He had a strong rookie season (only 121 PA in 2011) showing even more power than we saw in 2011 (.498 slugging percentage), but also an improved average at .273 and a jump in discipline with a 7.7 percent walk rate. His season would’ve been great had he avoided the wall in September during which he hit just one homer with five RBIs and a 491 OPS. In fact, he had a 900 OPS through August.

frazierOPSmonth

He is slated to open the season at third base batting sixth and I think he can top his 2012.

First, he was an old rookie at 26-years old so while I’m often careful to point out that youngsters aren’t guaranteed to progress in a linear fashion, his case is a bit different than your average 23-year old who hits the ground running. He’s logged 1007 plate appearances in Triple-A and another 586 at the major league level in the last three years with a combined line of .262/.333/.465 and he’s actually been better as a major leaguer with an 808 OPS compared to 788 in Triple-A, so this isn’t a young pup in need of high level reps. He is pretty close to a finished product. There is still some more growth in his plate discipline as I believe he can be a 10+ percent walk rate guy at his peak, but his 7.7 from last year was right at league average for third basemen.

The power is the calling card in his bat and a near-.500 slugging percentage at the position is elite as only Miguel Cabrera (.606), Adrian Beltre (.561), and Aramis Ramirez (.540) topped the mark. He wasn’t just feasting off of that friendly home park, either. In fact he had a .526 slugging percentage on the road compared to a .469 in Cincy and his home run totals were nearly identical (10 home/9 road). There is 30-homer upside in this bat. The .273 batting average we saw last year is likely a ceiling of sorts, but that’s not why you’re getting him.

Pay for the power and enjoy the hidden speed as well. He had just six total stolen bases between Triple-A and the majors last year (including a meager 3-for-5 in MLB), but 17 the year before (in just 90 games) and 14 in 2010. He had a rough start to his pro career from a success rate standpoint (24-for-41, 59%), but since then he’s been excellent with an 86 percent success rate (38-for-44) the last two years between his Triple-A and major league work. There is a lot of value in Frazier’s profile especially compared to the investment.

Go the extra buck.

Friday: 01.25.2013

Top 10 Rightfielders Right Now

Tonight MLB Network will continue the 2013 iteration of their “Top 10 Right Now” series at each position capped off with a “Top 100 Overall”. They will air both the left and right field shows on Friday evening. I always enjoy this series and generally look forward to it after the New Year since I eat up just about any fresh baseball content I can as we wait for pitchers & catchers to report. Instead of putting up my lists after they air their selections, I’ll post mine ahead of time and then compare notes after the shows air.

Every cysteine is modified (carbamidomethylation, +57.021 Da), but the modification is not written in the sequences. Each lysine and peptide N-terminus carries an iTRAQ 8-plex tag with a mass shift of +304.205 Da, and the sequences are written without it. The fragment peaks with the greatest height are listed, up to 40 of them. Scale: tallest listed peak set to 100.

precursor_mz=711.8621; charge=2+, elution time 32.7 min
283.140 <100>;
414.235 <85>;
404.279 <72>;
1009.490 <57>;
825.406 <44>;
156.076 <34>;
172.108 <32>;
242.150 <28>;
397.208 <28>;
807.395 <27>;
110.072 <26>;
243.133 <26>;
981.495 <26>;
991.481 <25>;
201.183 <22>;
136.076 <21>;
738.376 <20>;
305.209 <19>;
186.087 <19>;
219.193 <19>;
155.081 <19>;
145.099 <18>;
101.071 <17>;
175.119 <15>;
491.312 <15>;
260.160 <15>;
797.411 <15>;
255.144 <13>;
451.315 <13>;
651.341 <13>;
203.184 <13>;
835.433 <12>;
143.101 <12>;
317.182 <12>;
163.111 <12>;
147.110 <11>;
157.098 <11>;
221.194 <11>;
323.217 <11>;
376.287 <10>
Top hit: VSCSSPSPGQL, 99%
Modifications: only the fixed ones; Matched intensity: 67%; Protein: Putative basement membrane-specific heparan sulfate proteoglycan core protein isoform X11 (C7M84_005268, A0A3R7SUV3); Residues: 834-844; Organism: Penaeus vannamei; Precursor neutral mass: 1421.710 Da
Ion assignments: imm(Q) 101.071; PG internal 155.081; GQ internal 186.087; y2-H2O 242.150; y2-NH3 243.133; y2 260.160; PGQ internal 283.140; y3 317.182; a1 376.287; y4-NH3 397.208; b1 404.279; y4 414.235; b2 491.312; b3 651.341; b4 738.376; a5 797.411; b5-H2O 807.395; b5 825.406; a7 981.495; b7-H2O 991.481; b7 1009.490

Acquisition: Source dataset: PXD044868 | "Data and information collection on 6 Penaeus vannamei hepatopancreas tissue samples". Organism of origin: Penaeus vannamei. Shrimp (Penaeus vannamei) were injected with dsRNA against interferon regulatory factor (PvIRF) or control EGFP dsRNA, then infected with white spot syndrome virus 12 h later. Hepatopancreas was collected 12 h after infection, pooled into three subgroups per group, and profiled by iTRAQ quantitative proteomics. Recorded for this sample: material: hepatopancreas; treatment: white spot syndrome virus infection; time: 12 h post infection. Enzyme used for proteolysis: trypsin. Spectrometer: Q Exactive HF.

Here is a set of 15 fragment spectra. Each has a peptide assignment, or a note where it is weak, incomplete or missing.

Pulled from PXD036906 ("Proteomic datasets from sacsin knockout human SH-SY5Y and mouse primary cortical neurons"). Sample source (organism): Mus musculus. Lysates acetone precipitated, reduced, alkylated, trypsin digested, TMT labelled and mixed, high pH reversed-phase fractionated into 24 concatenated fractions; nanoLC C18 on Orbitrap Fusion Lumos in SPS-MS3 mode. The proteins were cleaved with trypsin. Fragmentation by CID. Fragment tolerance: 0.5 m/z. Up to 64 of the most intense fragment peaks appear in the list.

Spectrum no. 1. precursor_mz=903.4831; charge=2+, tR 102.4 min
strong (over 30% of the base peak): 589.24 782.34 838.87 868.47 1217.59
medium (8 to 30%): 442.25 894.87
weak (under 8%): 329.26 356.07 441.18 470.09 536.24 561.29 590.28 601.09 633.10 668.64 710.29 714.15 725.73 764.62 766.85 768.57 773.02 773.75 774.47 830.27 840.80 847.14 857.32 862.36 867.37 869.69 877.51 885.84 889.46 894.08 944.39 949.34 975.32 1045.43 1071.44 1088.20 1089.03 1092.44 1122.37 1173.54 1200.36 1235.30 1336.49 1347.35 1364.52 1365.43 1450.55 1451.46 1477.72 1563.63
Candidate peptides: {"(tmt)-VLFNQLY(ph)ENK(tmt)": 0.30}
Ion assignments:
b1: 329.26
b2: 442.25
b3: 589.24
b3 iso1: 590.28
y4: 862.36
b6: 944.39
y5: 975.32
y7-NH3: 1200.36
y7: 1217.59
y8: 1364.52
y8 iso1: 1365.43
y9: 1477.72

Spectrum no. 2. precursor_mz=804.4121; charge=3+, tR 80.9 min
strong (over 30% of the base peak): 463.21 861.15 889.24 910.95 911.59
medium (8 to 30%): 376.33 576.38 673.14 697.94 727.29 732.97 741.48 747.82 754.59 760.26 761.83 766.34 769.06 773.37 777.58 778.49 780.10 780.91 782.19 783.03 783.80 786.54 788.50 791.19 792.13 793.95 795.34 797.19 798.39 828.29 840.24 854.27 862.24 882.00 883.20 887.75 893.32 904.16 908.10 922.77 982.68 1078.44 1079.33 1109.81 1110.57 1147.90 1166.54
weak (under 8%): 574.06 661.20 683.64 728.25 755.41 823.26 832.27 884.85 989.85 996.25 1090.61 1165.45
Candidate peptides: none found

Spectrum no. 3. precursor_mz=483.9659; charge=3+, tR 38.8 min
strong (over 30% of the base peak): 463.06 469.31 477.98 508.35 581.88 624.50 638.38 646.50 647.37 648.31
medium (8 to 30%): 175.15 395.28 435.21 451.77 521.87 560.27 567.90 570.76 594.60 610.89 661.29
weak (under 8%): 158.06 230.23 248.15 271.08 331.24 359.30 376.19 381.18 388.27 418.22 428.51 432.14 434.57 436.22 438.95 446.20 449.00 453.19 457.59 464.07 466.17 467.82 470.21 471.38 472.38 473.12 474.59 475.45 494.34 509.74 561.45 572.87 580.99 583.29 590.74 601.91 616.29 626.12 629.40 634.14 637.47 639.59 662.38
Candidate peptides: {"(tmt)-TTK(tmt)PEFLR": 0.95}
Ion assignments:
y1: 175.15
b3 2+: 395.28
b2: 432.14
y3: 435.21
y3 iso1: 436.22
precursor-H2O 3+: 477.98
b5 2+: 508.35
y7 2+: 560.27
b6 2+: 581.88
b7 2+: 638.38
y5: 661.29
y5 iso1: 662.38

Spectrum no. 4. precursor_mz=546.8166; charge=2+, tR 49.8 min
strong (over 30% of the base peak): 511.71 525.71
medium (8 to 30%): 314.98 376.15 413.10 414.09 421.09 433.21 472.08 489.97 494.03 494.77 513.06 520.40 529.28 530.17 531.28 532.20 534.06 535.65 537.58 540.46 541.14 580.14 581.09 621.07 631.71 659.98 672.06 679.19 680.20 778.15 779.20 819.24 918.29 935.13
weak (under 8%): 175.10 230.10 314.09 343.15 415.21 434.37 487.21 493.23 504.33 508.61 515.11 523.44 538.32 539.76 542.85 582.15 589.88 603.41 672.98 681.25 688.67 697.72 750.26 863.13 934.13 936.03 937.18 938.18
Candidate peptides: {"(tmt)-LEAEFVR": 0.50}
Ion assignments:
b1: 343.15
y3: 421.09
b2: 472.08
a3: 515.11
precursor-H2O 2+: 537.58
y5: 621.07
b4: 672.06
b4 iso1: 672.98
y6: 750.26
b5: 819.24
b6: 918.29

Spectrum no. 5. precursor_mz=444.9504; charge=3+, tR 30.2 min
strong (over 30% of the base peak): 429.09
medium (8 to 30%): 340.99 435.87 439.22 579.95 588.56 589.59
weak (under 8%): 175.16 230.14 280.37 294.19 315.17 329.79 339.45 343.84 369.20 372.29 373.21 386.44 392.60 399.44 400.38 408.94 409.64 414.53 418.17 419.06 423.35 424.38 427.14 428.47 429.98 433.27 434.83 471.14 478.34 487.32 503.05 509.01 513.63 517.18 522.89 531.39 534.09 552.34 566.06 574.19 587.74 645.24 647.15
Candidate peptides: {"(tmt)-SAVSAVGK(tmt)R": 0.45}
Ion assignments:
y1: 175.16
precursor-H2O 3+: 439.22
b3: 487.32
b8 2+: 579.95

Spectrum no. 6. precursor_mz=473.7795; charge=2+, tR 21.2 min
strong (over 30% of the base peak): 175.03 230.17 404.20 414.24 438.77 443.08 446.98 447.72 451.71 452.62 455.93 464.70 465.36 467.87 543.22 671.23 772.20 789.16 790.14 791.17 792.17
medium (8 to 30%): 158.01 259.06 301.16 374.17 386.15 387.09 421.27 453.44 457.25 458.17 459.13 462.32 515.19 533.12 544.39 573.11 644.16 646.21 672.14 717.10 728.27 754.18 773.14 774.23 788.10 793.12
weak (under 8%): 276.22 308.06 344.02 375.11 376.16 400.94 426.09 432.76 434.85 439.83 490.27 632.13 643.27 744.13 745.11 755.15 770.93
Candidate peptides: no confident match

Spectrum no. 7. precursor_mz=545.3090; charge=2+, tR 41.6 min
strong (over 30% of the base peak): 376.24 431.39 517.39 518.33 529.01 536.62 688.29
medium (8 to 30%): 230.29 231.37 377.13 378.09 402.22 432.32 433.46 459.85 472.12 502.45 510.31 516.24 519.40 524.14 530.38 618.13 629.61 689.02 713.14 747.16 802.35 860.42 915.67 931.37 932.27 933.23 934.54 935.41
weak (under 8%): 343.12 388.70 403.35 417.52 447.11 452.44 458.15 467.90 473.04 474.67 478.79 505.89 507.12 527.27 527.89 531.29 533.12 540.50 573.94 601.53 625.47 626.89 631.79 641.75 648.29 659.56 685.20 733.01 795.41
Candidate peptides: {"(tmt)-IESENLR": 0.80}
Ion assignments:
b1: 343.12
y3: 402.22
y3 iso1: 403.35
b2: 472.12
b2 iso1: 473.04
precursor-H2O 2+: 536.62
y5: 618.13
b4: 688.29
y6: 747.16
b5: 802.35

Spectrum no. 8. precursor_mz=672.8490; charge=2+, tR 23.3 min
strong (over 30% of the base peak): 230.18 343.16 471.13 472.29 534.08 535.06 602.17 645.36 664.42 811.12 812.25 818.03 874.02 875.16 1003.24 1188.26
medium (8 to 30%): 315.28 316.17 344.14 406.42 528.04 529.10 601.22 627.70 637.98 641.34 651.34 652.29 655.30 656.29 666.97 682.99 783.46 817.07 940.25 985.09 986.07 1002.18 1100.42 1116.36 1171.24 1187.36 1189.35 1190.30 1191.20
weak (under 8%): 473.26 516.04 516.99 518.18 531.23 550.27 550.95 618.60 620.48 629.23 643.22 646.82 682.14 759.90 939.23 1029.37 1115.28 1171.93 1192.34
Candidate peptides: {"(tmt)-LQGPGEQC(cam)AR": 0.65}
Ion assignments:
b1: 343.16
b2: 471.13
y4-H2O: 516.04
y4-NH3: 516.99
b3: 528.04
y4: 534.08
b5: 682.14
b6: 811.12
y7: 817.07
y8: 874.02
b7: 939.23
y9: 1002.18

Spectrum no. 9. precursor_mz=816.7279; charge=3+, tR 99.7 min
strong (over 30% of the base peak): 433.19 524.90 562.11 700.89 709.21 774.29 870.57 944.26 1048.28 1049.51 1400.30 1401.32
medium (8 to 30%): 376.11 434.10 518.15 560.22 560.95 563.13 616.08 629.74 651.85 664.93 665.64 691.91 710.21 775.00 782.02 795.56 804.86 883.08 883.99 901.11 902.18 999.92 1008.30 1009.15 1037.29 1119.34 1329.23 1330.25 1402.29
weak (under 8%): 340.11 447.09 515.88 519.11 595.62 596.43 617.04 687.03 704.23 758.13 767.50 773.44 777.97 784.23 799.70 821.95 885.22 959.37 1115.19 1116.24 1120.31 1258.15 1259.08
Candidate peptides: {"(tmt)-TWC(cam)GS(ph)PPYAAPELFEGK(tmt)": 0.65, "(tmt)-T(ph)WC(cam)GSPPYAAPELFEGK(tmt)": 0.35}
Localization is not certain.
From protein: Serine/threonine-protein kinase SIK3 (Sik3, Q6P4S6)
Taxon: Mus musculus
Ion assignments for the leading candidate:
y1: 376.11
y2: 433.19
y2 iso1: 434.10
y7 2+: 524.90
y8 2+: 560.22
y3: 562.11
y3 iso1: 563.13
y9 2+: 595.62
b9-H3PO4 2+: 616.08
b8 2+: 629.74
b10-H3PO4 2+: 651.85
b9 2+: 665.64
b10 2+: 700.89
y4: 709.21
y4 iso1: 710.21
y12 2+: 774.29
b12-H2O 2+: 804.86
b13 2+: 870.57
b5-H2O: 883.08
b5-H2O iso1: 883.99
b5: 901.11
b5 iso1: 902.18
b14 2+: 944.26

This is not a fantasy list!!

I felt I was getting a little verbose on these lists given that they’re really just about having some off-season fun, so I’ve cut the explanations down a bit on these.

HONORABLE MENTIONS

My first HM was 11th on my list and I’m fairly certain he will be on every list during the RF episode. He is just too big of a name and I think his bat will carry the day with the MLBN folks. Andre Ethier just missed for me. While not a premium defensive position, it’s an important one and quality defense can have a big impact so he came up just short despite a great bat.

I really wanted to find a way to get Norichika Aoki into my list, but it just wasn’t feasible. His MLB debut was a bit under the radar, but it was quite strong as he displayed bits of all five tools, the speed perhaps being the most surprising as he’d notched just eight stolen bases in Japan in 2011.

THE LIST

10. Jayson Werth (WAS) – I saw enough from Werth in 2012 in his half season that I would take him over Ethier right now. It won’t be a popular opinion, but he looked great after returning from his broken wrist and I expect the power to tick back up after an offseason rest and shift back into the heart of the order where he can sell out for it a bit more.

9. Torii Hunter (DET) – The power dipped from a consistent low-20s homer total to just 16 last year, but he shifted his value distribution to batting average by hitting .313. If his plan is to have another .389 BABIP en route to a big offensive season, he’ll want to reassess. His defense remains excellent so he can afford some regression at the dish and remain a force in rightfield.

8. Nick Swisher (CLE) – Mr. Consistent hasn’t veered from his stretch of excellent seasons but once back in 2008 when he was with the Chicago White Sox. Of course we all thought his power would explode moving from Oakland’s cavern to Chicago’s bandbox and instead he was just a bust with them. That’s well in the past and he’s been great ever since. He’s leaving the friendly confines of Yankee Stadium, but his splits show that his power plays everywhere.

7. Josh Reddick (OAK) – Rarely does a guy breakout offensively with a big 32-home run season and end getting more pub for his defense, but that was Reddick’s 2012. He tied Jeff Francoeur for the major league lead with 10 kills including three dummies who thought it’d be a good idea to run on him from second on a flyout with fewer than two outs. Idiots. If he can improve his offensive profile and add to the home runs, he will shoot up this list next year.